“Latif is real proud of how smart you are,” I told her. “So, you’re a really good student
I’ll bet. What’s your best subject in school?”


Maryamu shook her head. “Maths.”

“Science and math, yes, I like them both.”

“And what do you plan to do with your education?”

“I’ll be a doctor, insh’allah. The kind that works with children”

“I’m going to study for electrician,” said Latif. “We’ll get married, and then I’ll
support us while she goes to school.”

“No children ‘til I’m done with school.”

“Just one,” said Latif. She shot him a look.

“After school.”

She nodded, satisfied. “Then, I will support us while he takes his second degree.”

“I go for electrical engineer. Then, we have one more child, but just one. With
only two, we can give them the best of everything and see well to their education.”

It was like talking to two grown folks. I’ve never met a sixteen year old couple with such a clearly thought out game plan for their lives. Nor such complete faith in it.

Before long, the music started up again and it was hard to hear ourselves talk over it. I bid the kids farewell, and watched as they took the floor once more.

I made up my mind to linger only another minute or two. I had to try and get some sleep. As I surveyed the dance floor one last time, I suddenly had a stunning revelation – something my outsider’s eyes had missed when I first returned to the party. Yet, it was so clear to me now. These boys and girls weren’t dancing for each other, they were dancing with each other. Just as water will find its way down a hill, young love will find a way around whatever social conventions may restrict its path. With respect for tradition, but with great creativity and force of will, I saw that these kids have figured out how to use intense eye contact and body language to shrink that twenty feet of space between them down to what must feel more like two inches. Or less.

It was crystal clear when I watched Latif and Aisha. I thought I’d test the premise with Maryamu. She hadn’t mentioned a boyfriend, but did she have one here? I did my best to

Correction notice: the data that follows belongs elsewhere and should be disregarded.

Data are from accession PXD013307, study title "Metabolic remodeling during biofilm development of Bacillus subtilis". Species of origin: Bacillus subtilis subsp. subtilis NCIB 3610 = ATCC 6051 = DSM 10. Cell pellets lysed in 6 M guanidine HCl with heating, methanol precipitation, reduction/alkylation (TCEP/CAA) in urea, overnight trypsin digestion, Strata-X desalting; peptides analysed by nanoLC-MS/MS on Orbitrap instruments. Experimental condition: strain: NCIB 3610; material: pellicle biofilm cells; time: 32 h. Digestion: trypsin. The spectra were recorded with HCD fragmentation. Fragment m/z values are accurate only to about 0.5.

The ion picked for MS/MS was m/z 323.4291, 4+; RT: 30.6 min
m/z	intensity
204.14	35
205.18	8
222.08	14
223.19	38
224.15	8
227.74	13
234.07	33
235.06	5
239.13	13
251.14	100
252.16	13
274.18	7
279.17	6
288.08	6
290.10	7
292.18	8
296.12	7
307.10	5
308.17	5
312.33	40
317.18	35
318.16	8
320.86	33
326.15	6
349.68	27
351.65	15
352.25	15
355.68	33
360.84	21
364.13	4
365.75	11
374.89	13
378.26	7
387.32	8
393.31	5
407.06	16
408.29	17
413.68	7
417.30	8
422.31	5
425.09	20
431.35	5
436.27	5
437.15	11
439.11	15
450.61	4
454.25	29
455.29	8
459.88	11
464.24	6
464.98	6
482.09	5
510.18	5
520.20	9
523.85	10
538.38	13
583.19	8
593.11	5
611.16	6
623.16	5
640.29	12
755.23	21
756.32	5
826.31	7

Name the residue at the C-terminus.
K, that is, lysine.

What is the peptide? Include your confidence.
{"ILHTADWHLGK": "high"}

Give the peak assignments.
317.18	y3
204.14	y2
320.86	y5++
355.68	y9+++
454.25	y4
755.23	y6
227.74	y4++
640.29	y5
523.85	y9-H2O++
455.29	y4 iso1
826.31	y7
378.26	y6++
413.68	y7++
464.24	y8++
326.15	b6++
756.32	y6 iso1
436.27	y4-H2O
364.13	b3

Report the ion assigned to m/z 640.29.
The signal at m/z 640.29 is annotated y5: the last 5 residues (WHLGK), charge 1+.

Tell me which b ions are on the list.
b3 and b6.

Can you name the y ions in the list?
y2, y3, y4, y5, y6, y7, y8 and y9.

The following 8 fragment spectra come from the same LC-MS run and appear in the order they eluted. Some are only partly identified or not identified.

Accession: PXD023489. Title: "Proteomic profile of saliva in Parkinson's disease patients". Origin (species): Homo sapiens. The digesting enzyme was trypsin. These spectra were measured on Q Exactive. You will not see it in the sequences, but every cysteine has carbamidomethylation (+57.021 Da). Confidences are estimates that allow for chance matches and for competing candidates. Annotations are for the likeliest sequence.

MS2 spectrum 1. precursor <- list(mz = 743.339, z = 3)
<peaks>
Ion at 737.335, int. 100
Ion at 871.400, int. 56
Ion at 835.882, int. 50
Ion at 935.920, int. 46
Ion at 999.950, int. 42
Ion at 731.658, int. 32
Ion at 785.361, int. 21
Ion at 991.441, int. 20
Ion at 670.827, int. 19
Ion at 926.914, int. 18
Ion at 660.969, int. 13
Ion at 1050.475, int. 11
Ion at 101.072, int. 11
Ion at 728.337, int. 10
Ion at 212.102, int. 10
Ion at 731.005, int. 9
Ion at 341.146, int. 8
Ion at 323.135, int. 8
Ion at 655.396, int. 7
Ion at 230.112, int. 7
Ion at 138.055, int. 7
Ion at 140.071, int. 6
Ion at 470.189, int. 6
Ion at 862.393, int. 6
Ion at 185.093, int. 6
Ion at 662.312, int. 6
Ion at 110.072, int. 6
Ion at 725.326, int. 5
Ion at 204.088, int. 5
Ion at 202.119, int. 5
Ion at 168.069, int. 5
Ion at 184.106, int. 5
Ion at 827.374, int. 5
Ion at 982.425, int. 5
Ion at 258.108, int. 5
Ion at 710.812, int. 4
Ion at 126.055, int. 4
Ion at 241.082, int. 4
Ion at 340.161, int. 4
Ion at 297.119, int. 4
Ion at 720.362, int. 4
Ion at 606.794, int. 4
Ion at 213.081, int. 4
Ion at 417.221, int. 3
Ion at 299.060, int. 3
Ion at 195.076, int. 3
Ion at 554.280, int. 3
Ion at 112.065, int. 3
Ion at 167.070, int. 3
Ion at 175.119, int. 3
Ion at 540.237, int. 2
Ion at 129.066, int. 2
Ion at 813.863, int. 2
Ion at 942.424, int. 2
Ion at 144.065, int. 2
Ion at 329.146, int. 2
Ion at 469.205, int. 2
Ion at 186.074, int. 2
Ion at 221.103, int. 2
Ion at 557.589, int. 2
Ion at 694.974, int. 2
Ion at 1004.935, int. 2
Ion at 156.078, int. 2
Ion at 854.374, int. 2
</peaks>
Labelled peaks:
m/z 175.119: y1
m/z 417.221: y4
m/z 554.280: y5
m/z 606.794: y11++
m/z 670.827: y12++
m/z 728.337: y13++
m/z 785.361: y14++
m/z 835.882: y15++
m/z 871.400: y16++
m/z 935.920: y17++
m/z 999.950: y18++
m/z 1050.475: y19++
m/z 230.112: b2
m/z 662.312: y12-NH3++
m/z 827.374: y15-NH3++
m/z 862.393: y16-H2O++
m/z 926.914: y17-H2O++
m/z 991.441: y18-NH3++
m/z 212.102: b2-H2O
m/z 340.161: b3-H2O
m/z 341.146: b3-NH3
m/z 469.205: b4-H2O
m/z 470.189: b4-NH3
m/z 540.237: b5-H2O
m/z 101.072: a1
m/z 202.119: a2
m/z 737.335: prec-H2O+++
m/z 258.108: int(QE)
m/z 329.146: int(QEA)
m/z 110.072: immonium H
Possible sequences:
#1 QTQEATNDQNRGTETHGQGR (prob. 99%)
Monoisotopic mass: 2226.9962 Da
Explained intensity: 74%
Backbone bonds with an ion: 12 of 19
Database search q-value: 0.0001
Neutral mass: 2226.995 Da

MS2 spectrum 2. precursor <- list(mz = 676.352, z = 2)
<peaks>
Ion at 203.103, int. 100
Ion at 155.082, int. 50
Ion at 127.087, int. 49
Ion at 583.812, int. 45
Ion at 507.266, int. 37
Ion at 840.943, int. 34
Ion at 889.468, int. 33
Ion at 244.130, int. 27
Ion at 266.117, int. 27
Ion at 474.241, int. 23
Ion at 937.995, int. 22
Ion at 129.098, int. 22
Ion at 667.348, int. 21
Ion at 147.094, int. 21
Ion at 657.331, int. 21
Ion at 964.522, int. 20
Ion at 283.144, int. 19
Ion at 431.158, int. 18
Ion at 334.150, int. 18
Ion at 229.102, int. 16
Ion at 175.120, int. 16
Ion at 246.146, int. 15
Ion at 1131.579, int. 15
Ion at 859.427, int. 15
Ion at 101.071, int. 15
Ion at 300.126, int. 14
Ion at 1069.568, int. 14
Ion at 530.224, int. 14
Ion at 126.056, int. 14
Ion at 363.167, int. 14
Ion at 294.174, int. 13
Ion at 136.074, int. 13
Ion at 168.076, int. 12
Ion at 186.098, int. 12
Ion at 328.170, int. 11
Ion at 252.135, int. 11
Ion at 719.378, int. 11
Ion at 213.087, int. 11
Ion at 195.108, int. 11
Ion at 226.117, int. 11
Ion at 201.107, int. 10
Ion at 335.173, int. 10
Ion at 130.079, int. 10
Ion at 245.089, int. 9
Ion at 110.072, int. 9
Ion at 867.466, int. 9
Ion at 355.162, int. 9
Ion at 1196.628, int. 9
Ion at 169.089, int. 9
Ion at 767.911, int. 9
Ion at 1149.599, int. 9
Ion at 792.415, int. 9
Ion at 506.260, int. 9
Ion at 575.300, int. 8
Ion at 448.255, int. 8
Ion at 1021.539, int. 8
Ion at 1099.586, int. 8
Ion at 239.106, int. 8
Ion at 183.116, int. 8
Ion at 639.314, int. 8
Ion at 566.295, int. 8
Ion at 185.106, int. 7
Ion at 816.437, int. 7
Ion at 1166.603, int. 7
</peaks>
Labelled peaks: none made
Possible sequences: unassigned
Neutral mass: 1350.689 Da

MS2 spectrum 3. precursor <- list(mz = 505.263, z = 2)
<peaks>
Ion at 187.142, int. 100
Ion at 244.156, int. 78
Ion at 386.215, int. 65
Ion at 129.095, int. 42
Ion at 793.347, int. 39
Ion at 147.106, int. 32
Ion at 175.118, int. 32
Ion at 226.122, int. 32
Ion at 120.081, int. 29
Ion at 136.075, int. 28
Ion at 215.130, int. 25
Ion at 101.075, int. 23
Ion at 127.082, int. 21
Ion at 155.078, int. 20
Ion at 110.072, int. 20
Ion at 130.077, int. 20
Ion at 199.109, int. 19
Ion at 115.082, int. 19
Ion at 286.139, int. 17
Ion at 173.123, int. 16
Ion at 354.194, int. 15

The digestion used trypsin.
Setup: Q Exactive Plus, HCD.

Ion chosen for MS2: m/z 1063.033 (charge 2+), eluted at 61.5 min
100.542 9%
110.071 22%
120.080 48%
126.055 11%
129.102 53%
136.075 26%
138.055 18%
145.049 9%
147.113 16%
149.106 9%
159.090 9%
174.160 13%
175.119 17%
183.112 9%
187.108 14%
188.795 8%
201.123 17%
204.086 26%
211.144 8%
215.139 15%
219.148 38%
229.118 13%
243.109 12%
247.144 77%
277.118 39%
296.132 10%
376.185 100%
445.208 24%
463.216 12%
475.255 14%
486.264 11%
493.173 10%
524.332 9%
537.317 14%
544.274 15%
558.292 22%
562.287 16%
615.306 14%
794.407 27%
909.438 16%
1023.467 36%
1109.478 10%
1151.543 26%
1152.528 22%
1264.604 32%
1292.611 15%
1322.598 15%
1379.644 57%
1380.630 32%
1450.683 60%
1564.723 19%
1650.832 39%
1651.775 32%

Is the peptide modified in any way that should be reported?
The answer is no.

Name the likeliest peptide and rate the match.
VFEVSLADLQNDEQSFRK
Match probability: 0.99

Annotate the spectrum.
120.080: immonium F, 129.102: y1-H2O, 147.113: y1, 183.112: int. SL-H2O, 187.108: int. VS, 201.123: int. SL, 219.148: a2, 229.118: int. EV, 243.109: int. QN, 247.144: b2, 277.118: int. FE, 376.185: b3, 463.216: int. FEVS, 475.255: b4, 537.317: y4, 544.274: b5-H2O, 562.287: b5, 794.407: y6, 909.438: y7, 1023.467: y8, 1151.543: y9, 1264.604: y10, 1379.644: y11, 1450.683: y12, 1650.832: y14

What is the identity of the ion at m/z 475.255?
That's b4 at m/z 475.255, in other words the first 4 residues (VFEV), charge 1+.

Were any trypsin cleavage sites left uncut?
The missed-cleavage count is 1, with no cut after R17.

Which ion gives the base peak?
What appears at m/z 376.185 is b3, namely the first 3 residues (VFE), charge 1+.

trace the eye contact she was making straight into the crowd of male dancers… and sure enough, there he was. Young Muhammad, a friend of Latif and Osama’s whom I had met
earlier in the evening, was making strong eye contact back at her, his movements synchronized with hers in every way.

I searched the crowd now for Osama. Did he have a mate here somewhere? This would be interesting. I didn’t see him. Maybe he’d already left. But just as I turned to leave, there he was, alone, still dancing like a madman; like someone who’d caught the Holy Ghost. His body jerked rhythmically to and fro, his eyes rolled back up into his head as if he were dancing at a party in yet another parallel universe… located someplace where the rest of us couldn’t follow.

I finally turned to go in earnest. As I made my way back down the hill, I noticed that a gorgeous crescent moon sat low on the horizon over Larabanga, painted pink from the red dust raised by the early-arriving Harmattan wind. And in the darkest part of the road, my eyes drank their fill of starlight too. The music was still playing up on the hill, but as I walked on, I was suddenly startled to realize how razor-sharp all my senses felt, especially my sense of hearing. I knew that, as busy as the savannah is during the day, when all of us diurnal critters are out and about, it’s actually much busier at night. I couldn’t see any of this activity that takes place in the deep and dark, but I could hear and feel it all around me… I smiled to myself, relishing the thought that I must surely somehow have caught a little bit of Osama’s Holy Ghost, because all of this sounded like music to me now – the rhythmic throbbing of the insects; the shriek of a small animal only yards away who’d just become someone else’s late night meal; the frantic, urgent beating of bats’ wings; the breeze, like someone’s soft breathing, in the long grass.

And even though I was only walking, it felt like dancing, because I was dancing in my head. And I stopped worrying about launching into a long, hard day’s travel on only two hours sleep. I felt good. The day would be fine. I walked down the hill to my room, fully surrendering into the embrace of this good, velvet-black African night.